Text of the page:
How drought affects soil health

In order to grow, crops need adequate moisture, soil temperatures, and biological activity within the soil. Drought conditions can throw everything off-kilter.

Mahdi Al-Kaisi is a soil management professor at Iowa State University. He says changes in soil temperature during a drought can affect soil organic matter decomposition and increase the release of carbon dioxide. Minerals such as nitrates are also released, but the plants are unable to use it.

"There’s no water to facilitate the nutrient uptake by the root system," says Al-Kaisi. "Basically, these nutrients are going to stay in the soil system and that’s going to affect the plant health because it doesn’t have the medium to transport these nutrients to the root system.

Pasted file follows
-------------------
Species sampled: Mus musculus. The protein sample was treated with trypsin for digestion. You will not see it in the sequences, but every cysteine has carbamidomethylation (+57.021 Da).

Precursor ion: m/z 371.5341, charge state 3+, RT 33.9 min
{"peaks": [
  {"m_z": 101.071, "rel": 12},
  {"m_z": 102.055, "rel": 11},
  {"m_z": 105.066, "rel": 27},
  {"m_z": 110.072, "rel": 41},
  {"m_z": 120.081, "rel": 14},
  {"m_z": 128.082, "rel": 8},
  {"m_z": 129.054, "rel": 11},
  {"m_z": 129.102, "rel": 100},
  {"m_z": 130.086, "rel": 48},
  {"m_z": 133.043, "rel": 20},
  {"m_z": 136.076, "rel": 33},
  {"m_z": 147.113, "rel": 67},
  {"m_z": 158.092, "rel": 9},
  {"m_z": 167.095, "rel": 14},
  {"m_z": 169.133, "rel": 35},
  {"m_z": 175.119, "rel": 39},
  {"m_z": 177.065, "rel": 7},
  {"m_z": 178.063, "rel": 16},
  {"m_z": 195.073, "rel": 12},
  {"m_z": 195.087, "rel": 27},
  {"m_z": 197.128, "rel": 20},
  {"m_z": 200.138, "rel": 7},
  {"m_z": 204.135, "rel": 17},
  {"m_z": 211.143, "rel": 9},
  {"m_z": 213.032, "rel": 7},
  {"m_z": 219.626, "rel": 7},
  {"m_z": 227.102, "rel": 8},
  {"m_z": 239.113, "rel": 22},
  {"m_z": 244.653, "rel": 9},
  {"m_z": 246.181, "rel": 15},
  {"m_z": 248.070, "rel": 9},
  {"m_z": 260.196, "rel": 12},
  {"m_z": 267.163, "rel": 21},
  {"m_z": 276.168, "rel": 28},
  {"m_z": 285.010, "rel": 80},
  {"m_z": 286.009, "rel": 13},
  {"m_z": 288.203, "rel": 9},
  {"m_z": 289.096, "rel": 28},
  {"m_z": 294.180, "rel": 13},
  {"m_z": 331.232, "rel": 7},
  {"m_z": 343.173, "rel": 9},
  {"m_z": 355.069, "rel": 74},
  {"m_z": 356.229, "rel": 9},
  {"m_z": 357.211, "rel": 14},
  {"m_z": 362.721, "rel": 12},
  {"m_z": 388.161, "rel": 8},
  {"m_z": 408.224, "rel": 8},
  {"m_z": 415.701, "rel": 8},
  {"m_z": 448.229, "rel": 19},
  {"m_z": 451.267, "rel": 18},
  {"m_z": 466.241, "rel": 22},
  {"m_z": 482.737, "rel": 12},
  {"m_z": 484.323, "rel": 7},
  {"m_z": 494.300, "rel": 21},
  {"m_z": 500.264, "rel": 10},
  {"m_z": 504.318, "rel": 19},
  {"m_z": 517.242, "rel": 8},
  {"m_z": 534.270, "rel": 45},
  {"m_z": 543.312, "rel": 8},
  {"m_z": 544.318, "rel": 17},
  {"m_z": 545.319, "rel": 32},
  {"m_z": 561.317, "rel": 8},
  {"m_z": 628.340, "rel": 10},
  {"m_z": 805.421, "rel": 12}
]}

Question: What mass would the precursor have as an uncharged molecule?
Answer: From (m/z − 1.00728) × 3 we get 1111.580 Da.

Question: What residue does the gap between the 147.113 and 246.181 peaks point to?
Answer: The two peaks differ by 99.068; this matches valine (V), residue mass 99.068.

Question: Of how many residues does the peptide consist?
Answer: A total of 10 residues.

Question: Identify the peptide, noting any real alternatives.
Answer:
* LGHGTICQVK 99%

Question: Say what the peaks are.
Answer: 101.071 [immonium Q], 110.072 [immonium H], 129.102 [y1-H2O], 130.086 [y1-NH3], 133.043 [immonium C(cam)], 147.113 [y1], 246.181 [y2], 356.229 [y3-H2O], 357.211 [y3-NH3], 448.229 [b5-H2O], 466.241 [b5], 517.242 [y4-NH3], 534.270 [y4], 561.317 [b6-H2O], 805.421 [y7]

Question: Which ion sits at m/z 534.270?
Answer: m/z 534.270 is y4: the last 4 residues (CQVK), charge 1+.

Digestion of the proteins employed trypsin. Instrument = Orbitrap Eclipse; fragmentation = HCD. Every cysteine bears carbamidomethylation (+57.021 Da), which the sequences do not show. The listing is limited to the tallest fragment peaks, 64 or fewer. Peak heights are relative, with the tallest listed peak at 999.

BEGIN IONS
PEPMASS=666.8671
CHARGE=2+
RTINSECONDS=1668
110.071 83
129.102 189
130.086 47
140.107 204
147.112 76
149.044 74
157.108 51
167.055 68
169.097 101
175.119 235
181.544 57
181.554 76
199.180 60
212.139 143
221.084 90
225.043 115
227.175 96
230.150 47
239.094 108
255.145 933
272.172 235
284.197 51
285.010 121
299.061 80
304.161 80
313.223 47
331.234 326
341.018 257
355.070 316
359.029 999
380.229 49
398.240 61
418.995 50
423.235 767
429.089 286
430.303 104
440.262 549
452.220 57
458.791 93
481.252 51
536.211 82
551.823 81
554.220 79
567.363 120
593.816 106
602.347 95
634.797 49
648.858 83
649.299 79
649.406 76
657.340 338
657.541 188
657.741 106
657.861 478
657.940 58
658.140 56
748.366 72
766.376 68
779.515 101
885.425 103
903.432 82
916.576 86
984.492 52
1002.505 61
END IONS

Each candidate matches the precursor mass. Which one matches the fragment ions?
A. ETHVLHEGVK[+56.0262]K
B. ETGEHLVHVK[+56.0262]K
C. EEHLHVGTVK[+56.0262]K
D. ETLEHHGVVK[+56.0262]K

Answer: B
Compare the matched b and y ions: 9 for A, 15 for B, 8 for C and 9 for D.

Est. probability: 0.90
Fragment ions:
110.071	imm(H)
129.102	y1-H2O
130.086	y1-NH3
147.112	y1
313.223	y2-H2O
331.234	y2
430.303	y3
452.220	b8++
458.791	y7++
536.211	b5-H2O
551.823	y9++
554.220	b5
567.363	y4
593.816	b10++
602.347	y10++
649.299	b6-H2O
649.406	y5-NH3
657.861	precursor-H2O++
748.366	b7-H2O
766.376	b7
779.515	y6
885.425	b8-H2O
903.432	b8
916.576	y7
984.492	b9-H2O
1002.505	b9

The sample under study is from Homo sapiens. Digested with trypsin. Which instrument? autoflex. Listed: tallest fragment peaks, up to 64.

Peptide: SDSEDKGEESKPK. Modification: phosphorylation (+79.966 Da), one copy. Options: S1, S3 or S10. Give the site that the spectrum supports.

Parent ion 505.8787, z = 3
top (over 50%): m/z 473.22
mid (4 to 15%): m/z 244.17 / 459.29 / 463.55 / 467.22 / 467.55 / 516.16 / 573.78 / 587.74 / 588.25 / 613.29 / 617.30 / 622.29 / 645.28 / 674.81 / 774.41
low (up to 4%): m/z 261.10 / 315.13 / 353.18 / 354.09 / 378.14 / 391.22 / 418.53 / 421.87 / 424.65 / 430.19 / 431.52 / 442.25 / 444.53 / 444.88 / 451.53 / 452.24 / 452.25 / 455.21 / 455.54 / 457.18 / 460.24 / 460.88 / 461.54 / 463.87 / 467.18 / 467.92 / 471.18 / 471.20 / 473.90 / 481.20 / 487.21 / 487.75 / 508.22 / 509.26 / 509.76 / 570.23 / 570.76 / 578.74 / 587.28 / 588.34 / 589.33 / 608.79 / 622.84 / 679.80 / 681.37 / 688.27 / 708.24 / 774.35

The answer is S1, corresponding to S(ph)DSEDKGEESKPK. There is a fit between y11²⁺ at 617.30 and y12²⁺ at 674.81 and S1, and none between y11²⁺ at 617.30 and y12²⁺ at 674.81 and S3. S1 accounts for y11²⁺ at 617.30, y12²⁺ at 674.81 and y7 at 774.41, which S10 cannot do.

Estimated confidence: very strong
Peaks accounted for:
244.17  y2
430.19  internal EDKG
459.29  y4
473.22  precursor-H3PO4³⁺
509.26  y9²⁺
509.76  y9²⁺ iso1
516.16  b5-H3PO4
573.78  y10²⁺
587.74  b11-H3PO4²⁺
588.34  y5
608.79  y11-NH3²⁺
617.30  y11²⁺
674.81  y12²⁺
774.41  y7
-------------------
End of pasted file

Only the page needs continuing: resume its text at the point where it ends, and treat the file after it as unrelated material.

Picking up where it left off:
He says nitrates held in the soil this year can become a problem next year if we have a wet spring. We could have a flood of nitrates going into the environment.

The increase in soil temperature associated with a lack of soil moisture during drought also has an impact on microbial activity.

"To function you need about 70, 80 (degrees), you know the optimum. When you increase it above that level, then you’re going to shut down these microbial activities because there’s a lack of moisture," he says. "And, the microbes to function need water, they need oxygen, and they need moderate temperature."

Al-Kaisi says no-till and residue cover can mitigate these effects.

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